Easily done, I guess, considering the use of words and what society and the media puts across. Also, if you haven't been put in an elective section position then you aren't going to be fully aware of what it means.
The problem is the term 'elective'. It almost brandishes the woman with the 'too posh to push' - a term I detest so much. This was a phrase that was said to me when I was pregnant with Mini Cheddar in 2009 and due to give birth by elective section. This person was a total stranger! I left the shop feeling really angry with myself for just giving a fake laugh and walking out the shop upset when what I should have done was put this woman right.
You see, Mini Cheddar was a breech baby. She had been breech right from 28 weeks and we tried everything to get her to turn. I played music to my private parts (yes, really!) in an effort to get her to move her head towards the sound. I lay on the sofa with my bottom raised and all sorts of other positions to try and move her. My husband even lit special candles and held them against my little toes every day. If you've not heard that one before, it's called moxibustion. It's supposed to have a great success rate but sadly it didn't work for us.
No, MC was stuck breech and at almost 37 weeks I had to face up to the fact I couldn't have the natural water birth I'd spent months planning. I was completely crushed. I cried for a a week or so.
I had no choice but to have an 'elective' section. There it is again. That word - elective.
To elect is to 'choose' and given the choice I would have chosen natural birth any day. I didn't want to undergo major surgery. I didn't want to risk not being able to have skin-to-skin with my baby and not being able to establish breastfeeding. I didn't want to spend 2 or more nights in hospital. I just wanted my water birth and I spent a good amount of time crying about the fact my dreams were shattered.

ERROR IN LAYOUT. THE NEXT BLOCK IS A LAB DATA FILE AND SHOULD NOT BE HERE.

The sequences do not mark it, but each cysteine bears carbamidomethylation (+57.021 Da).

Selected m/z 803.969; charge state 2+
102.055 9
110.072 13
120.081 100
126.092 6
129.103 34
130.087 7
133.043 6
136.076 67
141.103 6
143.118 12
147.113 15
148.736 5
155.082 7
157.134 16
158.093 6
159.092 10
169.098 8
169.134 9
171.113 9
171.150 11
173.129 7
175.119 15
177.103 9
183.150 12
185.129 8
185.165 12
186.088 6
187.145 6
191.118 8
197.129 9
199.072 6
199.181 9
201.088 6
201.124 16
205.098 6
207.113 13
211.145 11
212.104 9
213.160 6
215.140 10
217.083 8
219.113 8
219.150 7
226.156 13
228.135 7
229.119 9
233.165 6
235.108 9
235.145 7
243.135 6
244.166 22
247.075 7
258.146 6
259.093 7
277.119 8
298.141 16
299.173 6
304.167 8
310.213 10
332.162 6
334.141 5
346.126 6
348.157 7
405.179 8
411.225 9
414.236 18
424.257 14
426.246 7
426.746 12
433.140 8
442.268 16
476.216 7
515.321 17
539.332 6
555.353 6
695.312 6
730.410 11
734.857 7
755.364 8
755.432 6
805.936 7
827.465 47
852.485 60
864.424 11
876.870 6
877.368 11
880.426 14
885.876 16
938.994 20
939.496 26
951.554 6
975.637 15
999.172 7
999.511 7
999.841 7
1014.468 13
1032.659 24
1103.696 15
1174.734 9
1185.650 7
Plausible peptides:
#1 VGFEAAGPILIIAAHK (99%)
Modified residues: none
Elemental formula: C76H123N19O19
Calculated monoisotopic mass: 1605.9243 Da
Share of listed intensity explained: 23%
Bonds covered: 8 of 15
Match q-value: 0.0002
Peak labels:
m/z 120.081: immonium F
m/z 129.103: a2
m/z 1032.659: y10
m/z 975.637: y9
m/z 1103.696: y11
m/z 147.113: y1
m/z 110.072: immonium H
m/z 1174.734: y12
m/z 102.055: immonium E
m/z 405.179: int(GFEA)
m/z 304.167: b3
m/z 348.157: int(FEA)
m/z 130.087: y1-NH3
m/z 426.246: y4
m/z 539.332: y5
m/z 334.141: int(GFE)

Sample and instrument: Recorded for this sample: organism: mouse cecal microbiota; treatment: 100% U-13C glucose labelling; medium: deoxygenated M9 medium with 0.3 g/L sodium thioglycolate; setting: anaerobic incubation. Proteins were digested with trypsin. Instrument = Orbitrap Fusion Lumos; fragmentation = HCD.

There was also that old saying I'd heard 'Once a section - always a section' but the hospital set me straight that if I went on to have another child and everything was okay then I could try for a VBAC.
However, MC's birth turned out to be one of the most amazing experiences of my life and something I hold dear to my heart. I wish I could relive it over again - something that I'm not sure many other people would say. I absolutely loved writing my birth story "My Always Shining Star" and I could talk about the birth forever. It was lovely. We had immediate skin-to-skin and I breastfed her successfully for over 6 months.
So, when I fell pregnant this time around I was faced with a bit of a dilemma. Repeat caesarean or a VBAC.
What to do? What to do?
This baby was in the right position and so the hospital would support me (and encourage me) if I wanted to go for a VBAC.
You know what though. I didn't. Deep down I just didn't want to. Not that I'm 'too posh to push'. Not that I'm scared of the natural birth process. Nothing like that.
I was told that if I wanted a VBAC I would have to be continuously monitored and stay on the bed. I still had hopes of a water birth but I was told that wasn't an option with the VBAC. Also, if I went 10 days over my due date I would probably have to have an 'emergency' caesarean anyway as they wouldn't fully induce me.
Also, I felt pressure to choose a VBAC. Not the hospital but underlying comments from 'well meaning' people and what society would expect me to do. There will always be the 'natural birth brigade' who act holier than thou and consider that you 'aren't a woman until you experience natural birth'.
You know what I say to that?
|My beautiful daughter and son - |
both born by 'elective' section
Also, what about all those women who can't have children? Are they any less of a woman? No.
Knowing someone who underwent a VBAC which went wrong and resulted in a baby with cerebral palsy made my decision a lot easier. I know there were risks to me having a caesarean but I'd rather risk myself than risk my baby. Surely that means I'm not 'too posh to push' but I'm a brave and confident woman who wants to put the health of my baby first?
I don't care what society expects me to do. At the end of the day it's my body, my baby and so should be my choice.
* This post is by no way getting at anyone who may have thought 'elective' always means too posh to push. As I said, it's no surprise as this is what society and the media portrays.
**I very rarely swear on my blog so forgive me but I'm extremely passionate about this subject.